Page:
RIA: James Reid No.2 Revolver

James Reid was a New York gunsmith best known for his “My Friend” knuckleduster revolvers, but before he devised the idea for those he was working in New York City making traditional style revolvers. This particular one is a Number 2 pattern example, a .32 caliber, 7-shot rimfire revolver.

These were manufactured in violation of the Rollin White patent, but not made in sufficient quantity to attract the attention of Rollin White’s lawyers. Just to be safe, though, Reid only marked the guns with the name of his wholesale distributors. The Reid revolvers have a clever and effective loading gate system, but suffer from a disassembly system which requires unscrewing the barrel in order to remove the cylinder.


  1. Excellent, Ian.

    I noticed the “bar” under the cylinder frame that looks like it’s pivoted on the pin at the very front edge, that goes back to the top end of the sheath trigger. Am I correct in assuming that this is a trigger-return spring?



    • There would be some serious flash and sideblast at such a large gap.

      Also, since cutting the barrel of at the rear like that eliminates the forcing cone, the bullet would probably not enter the barrel completely “straight”, so I’d expect that, plus the loss of velocity due to the powder burn’s pressure largely escaping through the enlarged B/C gap, would lead to keyholing and some serious loss of muzzle velocity, in a weapon that probably didn’t have a lot to begin with.

      The standard .32 S&W Long rimfire of 1861 was loaded with a 90-grain bullet in front of 12-13 grains of black powder, and probably performed about like a .36 Colt Navy cap-and-ball load (81-gr. round ball, 14 grains G-O FFFg, 752 F/S, 102 FPE).

      I’d expect a Reid “mangled” in this way to deliver no more than about 450-500 F/S muzzle velocity, for about 50 FPE at best.

      Assuming, that is, that a bullet entering the bore off-center didn’t jam partway in, or worse a half-inch down the barrel. After which, one or two more shots would almost certainly result in one jamming only partway out of the chamber, very likely bursting it, detonating the rounds left in adjoining chambers (people forget that black powder is a certified “low explosive”), and turning the revolver into a fragmentation bomb in the shooter’s hand.


      Moral; Don’t do it. And if you ever find a Reid “customized” in this way, don’t even try to fire it.



      • Murphy’s law variant: If there is a correct way to perform any procedure and a wrong way to do the same, expect somebody to attempt to do it wrong at least once.

        There is a reason no gun maker of the 19th century in his right mind created a revolver where the bullet must cross a considerable distance between cylinder chamber and the breech end of the barrel: misalignment-induced mechanical failure (AKA “cylinder-goes-boom”). This is basically what killed the Colt Revolving Rifle as a weapon. Reid’s weakness, as stated, is that the barrel must be unscrewed in order to maintain the cylinder. This to me presents another problem: should the threading on the barrel not be in good condition, the barrel may not be removed or reinserted without cutting the frame open, thus the concept seems to be a very questionable one… Or am I wrong?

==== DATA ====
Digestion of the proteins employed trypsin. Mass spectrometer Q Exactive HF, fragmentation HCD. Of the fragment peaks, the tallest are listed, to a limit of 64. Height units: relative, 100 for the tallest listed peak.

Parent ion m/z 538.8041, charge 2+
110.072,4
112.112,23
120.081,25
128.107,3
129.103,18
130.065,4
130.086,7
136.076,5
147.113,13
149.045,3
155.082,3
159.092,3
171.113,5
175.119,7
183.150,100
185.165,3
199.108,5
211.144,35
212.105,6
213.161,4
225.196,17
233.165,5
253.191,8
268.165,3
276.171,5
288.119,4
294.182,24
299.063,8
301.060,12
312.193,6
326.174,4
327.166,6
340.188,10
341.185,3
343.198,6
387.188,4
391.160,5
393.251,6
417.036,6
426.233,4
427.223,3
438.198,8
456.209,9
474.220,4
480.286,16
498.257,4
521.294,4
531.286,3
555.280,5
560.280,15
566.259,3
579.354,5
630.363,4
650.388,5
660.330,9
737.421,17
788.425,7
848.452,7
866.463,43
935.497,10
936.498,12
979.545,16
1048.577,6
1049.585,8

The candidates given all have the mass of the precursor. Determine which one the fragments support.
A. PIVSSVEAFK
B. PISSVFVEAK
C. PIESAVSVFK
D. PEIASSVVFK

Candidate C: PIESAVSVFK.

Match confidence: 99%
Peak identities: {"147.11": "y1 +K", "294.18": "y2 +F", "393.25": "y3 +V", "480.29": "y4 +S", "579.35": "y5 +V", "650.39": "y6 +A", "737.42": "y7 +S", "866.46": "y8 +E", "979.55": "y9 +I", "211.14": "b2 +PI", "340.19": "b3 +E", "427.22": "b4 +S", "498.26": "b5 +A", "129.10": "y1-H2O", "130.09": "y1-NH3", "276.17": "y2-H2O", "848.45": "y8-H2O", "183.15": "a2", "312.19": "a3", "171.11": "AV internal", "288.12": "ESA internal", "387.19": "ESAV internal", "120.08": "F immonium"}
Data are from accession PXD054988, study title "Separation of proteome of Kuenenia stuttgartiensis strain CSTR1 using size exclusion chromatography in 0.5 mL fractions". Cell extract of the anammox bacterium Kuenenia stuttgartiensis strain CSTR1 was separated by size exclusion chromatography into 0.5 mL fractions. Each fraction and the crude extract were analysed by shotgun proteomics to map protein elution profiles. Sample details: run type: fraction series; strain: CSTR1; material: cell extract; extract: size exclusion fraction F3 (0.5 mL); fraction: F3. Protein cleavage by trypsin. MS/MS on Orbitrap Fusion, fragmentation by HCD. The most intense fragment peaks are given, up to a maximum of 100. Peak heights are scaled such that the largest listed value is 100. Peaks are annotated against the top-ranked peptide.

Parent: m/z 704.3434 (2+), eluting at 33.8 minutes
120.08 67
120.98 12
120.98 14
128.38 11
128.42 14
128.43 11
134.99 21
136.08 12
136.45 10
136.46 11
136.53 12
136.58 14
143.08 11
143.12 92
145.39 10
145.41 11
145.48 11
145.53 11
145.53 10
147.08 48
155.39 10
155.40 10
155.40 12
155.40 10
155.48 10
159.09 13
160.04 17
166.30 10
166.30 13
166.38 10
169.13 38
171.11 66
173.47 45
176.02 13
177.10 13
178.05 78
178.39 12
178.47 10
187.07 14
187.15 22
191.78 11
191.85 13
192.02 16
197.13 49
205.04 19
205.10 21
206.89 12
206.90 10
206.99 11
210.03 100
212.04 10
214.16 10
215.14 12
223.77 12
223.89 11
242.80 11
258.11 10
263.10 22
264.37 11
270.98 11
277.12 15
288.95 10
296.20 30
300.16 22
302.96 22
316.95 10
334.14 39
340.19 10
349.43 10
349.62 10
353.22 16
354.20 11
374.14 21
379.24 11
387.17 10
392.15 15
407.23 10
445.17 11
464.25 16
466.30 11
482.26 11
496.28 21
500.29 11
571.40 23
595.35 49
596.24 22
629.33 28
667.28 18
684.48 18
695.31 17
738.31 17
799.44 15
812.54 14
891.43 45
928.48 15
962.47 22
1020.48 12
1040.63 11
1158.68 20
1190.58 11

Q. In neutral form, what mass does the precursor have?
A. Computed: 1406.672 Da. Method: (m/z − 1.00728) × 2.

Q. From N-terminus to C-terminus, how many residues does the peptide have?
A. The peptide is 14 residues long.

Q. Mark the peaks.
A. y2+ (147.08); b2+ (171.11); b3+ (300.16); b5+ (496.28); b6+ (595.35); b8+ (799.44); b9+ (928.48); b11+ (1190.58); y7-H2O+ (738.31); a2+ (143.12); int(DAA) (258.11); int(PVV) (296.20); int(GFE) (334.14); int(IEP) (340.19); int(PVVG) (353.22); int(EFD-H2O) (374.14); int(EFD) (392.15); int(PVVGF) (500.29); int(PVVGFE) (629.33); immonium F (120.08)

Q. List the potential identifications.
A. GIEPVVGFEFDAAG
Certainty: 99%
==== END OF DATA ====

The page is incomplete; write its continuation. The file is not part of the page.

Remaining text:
• Nope. There’s also the problem of getting it in cross-threaded, and of repeated stripping/assembling wearing the relatively soft steel (or is it iron?) down to the point that the threads strip out altogether. Firing it in that state could launch the barrel downrange along with the bullet.

          BTW, I have removed and re-installed screw-threaded barrels on revolvers, and it’s a huge P-I-T-A. Especially on ones where the front sight was machined-in to the barrel in production and serious force was used at the factory to make sure it “lined up” with the rear sight.

          For instance, you can generally tell if a German M/1879 or M/1883 “Reichsrevolver” has ever had the barrel removed (such as to have the forcing cone recut).

          There will usually be a “groove” around the barrel/frame meetup, because so much force was used to get the front sight lined up “just so” that the barrel steel actually “flowed” under pressure at the join. The “groove” will have been cut with a file or saw by an armorer to relieve the pressure in the joint to “break it loose” so the barrel could be unscrewed.



      • “The standard .32 S&W Long rimfire of 1861 was loaded with a 90-grain bullet in front of 12-13 grains of black powder, and probably performed about like a .36 Colt Navy cap-and-ball load (81-gr. round ball, 14 grains G-O FFFg, 752 F/S, 102 FPE).”
        https://en.wikipedia.org/wiki/.32_rimfire states:
        90gr @ 1080 fps giving 233 energy, but it is from 24″ barrel

        • I know. Most sources today give the statistics from a rifle-length barrel because the last weapons chambered for it, and the ones most likely to be encountered today, were single-shot rifles.



      • “Moral; Don’t do it. And if you ever find a Reid “customized” in this way, don’t even try to fire it.”


        Good luck finding Reid’s proprietary .32 rimfire ammunition!

    • Did he cut the barrel off, or just turned it down to cut off the exposed threads? If he just turned down the exposed threads he wouldn’t have to turn the barrel as many rotations to unscrew it or screw it back in. The exposed threads don’t do anything to retain the barrel. They just make it easier to manufacture the barrel without putting a step in it.